Numerical Analysis of Large-scale Offshore Vertical-axis Wind Turbine
- Victor V. Cheboxarov (Far Eastern State Technical University) | Valery V. Cheboxarov (Far Eastern State Technical University) | Alexander T. Bekker (Far Eastern State Technical University)
- Document ID
- International Society of Offshore and Polar Engineers
- International Journal of Offshore and Polar Engineering
- Publication Date
- September 2004
- Document Type
- Journal Paper
- 2004. The International Society of Offshore and Polar Engineers
- power, CFD, Wind, energy, offshore, blade, turbine
- 0 in the last 30 days
- 77 since 2007
- Show more detail
The new design of the Wind Energy Marine Unit (WEMU), a wind power plant with a large-scale, vertical-axis, water-supported rotor with rotary blades, is analyzed. The aerodynamic coefficients of the chosen blade airfoil are derived by a 3-D Navier-Stokes numerical simulation. The angles of the blades’ rotation are calculated preliminarily and corrected after the simulation of flow through the turbine. Velocity maps and plots of blade torque are given. It is shown that the power coefficient comes close to the Betz limit. The WEMU’s rated power capacity can be over 10 MW. INTRODUCTION The following trends can be found in wind energy development:
- A growth of wind unit power capacity is accompanied by a gradual decrease of wind energy cost. However, now the cost decrease seems to have stopped. This can be considered a consequence of growing technological problems. Construction of wind turbines in the traditional Dutch design is already not rational for 10 MW of unit power (Klinger et al., 2002).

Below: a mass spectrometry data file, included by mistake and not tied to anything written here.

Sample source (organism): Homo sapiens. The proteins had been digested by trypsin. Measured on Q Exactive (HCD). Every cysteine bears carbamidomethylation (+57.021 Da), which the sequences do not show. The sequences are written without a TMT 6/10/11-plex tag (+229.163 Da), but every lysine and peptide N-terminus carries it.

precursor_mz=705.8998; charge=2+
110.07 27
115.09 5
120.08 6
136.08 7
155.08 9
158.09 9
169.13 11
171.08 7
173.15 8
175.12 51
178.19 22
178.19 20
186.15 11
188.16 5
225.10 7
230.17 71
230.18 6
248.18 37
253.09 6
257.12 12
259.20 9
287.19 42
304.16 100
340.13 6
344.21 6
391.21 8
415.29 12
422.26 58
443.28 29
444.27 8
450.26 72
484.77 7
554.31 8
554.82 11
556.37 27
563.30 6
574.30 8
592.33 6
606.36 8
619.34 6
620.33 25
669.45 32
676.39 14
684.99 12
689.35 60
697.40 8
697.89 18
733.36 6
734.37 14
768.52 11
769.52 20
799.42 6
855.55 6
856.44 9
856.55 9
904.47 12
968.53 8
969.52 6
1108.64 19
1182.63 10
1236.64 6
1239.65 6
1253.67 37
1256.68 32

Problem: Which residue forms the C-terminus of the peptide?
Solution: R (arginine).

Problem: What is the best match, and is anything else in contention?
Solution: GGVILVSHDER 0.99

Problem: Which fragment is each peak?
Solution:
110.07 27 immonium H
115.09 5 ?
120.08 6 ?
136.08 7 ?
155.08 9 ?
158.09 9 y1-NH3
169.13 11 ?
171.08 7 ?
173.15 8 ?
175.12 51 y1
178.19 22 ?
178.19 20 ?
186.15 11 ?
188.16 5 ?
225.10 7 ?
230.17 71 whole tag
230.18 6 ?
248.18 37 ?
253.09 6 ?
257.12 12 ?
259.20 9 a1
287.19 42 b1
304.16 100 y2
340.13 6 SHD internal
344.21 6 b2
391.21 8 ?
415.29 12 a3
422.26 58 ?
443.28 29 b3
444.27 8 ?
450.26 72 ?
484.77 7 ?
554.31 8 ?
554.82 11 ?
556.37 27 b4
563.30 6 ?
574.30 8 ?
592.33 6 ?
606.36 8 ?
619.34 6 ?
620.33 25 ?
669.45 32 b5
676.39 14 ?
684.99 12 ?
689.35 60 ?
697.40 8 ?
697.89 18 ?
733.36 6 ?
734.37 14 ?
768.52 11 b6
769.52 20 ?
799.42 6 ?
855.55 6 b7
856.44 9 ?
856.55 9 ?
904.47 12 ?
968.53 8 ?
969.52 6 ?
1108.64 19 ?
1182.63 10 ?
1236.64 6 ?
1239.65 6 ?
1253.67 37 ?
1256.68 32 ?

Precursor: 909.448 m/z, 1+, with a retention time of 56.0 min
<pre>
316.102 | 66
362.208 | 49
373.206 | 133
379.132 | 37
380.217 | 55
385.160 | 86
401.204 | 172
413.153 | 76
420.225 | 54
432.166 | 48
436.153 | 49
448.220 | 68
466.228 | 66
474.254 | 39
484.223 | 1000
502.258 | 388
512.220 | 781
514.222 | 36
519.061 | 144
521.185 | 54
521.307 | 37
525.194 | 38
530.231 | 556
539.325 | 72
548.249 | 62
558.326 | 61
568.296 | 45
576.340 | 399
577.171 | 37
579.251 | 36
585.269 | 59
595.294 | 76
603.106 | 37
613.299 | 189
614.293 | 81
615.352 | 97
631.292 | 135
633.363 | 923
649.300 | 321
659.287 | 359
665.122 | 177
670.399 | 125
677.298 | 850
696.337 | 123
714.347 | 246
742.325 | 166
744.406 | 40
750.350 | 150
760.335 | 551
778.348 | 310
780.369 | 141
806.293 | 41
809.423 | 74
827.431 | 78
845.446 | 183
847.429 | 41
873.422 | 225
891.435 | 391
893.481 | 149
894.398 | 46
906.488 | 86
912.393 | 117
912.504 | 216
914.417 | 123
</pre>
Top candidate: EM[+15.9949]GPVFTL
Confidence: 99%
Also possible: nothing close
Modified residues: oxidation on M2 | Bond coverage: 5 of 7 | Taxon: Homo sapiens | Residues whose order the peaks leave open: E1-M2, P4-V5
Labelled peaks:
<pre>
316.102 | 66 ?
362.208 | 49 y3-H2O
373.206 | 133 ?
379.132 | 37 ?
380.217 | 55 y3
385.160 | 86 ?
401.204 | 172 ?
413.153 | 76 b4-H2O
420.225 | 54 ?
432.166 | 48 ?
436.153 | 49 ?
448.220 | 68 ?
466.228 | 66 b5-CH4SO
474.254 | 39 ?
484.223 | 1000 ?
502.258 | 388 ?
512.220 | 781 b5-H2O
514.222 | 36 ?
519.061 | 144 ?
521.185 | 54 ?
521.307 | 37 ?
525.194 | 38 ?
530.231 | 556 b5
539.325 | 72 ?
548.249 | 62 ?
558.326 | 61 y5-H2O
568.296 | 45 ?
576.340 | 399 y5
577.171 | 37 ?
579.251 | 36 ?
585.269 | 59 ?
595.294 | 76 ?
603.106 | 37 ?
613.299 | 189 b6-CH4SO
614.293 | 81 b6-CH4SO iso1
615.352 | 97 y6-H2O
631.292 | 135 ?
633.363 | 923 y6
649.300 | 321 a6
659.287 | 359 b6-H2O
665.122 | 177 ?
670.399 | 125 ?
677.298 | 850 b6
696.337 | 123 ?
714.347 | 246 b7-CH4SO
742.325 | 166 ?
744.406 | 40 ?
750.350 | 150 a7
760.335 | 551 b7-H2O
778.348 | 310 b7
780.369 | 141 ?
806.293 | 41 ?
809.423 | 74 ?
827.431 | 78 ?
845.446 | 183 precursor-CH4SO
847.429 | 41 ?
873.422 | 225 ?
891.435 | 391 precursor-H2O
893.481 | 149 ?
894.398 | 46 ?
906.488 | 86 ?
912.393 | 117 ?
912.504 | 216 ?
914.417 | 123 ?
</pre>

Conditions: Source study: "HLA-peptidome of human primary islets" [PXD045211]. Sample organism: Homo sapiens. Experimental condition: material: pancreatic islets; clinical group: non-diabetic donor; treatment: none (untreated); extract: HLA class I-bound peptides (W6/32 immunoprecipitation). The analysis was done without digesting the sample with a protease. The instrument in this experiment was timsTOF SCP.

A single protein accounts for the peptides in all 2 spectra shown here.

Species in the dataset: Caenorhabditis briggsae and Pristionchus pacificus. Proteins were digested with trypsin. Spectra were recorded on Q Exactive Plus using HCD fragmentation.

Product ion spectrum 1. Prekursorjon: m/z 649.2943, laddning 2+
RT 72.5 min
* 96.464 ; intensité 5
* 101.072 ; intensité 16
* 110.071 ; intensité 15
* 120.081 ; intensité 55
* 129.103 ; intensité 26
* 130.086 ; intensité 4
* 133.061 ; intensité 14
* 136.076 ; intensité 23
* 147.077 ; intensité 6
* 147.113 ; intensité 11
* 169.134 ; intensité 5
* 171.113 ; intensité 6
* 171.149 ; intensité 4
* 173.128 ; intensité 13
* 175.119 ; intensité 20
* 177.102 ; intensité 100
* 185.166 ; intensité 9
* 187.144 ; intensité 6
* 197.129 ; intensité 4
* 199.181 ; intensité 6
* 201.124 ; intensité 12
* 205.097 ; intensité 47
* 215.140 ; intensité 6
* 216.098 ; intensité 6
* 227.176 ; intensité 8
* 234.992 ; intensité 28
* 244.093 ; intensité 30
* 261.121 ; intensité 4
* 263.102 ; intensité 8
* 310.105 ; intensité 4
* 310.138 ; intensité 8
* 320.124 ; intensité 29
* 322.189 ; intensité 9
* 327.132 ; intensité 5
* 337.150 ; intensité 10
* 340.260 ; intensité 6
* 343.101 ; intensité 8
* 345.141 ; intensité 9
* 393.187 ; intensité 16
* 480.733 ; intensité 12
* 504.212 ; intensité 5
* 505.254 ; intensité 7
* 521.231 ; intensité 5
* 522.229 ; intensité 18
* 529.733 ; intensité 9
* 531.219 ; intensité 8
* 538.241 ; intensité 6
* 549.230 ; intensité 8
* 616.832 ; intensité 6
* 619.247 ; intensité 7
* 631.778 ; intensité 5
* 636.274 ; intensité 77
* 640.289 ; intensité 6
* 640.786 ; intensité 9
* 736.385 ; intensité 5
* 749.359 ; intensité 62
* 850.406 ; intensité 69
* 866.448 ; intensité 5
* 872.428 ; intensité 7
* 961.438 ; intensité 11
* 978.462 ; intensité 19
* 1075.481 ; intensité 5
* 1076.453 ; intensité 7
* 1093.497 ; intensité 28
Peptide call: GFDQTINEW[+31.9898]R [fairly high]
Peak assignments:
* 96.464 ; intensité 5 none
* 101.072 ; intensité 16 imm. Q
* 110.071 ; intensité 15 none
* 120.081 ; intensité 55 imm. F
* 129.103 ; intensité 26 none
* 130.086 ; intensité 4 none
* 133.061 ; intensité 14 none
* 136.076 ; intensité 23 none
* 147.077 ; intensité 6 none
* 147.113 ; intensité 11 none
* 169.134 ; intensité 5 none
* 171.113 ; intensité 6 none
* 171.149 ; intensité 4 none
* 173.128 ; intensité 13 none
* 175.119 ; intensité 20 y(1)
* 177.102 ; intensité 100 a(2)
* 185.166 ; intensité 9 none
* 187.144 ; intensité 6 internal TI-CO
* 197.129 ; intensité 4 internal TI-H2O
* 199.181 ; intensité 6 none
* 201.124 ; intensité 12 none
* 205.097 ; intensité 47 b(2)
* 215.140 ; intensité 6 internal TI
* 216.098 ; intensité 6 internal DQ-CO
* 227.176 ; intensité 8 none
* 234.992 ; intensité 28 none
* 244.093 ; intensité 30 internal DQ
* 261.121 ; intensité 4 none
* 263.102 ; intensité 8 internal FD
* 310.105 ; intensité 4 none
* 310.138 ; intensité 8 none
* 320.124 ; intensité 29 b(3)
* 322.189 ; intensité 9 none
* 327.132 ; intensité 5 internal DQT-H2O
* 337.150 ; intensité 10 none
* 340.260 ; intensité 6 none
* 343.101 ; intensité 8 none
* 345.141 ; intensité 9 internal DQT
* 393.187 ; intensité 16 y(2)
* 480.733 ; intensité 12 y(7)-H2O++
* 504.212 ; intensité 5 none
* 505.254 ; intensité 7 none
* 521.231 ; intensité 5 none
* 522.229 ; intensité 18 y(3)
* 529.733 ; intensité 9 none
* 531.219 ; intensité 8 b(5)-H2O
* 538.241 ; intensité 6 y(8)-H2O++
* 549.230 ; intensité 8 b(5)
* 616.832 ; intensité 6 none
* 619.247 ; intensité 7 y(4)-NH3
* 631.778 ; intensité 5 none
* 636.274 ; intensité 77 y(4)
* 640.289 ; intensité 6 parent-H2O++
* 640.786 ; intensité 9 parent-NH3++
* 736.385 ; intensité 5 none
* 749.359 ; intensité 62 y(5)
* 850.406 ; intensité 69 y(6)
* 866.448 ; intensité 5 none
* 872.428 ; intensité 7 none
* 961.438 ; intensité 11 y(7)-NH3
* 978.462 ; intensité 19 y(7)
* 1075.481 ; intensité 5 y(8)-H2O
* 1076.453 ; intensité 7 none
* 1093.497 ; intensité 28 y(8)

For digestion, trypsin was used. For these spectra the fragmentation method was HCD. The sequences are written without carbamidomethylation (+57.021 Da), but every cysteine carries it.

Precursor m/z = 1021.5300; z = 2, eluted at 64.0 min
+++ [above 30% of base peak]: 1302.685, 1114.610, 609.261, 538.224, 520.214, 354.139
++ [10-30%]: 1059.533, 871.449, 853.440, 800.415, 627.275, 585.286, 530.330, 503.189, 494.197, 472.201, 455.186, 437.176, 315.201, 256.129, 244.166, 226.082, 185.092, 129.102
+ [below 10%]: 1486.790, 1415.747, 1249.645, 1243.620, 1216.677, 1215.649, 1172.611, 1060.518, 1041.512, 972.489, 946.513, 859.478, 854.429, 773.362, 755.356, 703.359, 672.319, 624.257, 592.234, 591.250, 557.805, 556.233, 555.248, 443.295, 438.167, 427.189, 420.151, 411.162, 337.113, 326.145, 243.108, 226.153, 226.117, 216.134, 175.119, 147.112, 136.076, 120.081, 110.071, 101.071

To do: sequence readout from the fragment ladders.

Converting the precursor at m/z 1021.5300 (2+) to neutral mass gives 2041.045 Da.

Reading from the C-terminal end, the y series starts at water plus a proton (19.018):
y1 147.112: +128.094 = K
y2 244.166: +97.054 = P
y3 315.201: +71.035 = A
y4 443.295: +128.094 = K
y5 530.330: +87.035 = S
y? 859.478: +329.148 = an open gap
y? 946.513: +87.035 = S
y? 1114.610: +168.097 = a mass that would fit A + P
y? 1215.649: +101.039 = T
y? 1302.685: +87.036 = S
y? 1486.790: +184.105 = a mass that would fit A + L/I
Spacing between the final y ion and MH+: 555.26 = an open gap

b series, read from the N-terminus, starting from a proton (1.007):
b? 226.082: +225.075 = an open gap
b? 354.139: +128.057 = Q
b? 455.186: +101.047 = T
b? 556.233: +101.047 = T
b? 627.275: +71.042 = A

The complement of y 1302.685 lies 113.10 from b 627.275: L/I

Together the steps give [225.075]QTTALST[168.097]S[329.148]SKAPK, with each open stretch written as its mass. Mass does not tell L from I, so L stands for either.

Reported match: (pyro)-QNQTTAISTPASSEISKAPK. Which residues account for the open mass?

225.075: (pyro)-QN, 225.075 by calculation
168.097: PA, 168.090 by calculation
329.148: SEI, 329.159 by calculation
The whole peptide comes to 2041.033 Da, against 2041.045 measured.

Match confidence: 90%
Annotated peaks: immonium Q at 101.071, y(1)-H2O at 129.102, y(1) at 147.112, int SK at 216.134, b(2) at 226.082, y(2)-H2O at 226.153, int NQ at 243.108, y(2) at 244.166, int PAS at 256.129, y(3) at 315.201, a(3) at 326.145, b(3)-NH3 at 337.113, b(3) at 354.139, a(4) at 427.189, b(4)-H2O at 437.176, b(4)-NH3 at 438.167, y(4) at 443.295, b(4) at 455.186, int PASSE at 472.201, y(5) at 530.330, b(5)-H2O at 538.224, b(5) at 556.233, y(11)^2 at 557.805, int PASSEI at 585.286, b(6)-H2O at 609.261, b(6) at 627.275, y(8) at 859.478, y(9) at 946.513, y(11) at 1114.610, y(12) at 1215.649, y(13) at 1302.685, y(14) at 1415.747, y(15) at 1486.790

- There is a tendency to place wind farms offshore where the wind is strong and steady.
- Designers try to create turbines working within as wide a wind range as possible. However, if a light breeze blows or wind speed is above rated speed, the traditional propeller and Darrieus turbines do not work well.
- Environmental requirements are growing. Designers should make special arrangements to protect birds from fast rotating blades. Blade tip speed is limited by infrasonic emission.
- Because people already are not satisfied with the view of dozens of wind turbines monotonously rotating on their territory, designers are forced to attempt to partly hide the turbines or to build them into the landscape. Ernst et al. (2002) note that all these attempts are undoubtedly doomed to disappointment in principle.
|File Size||432 KB||Number of Pages||6|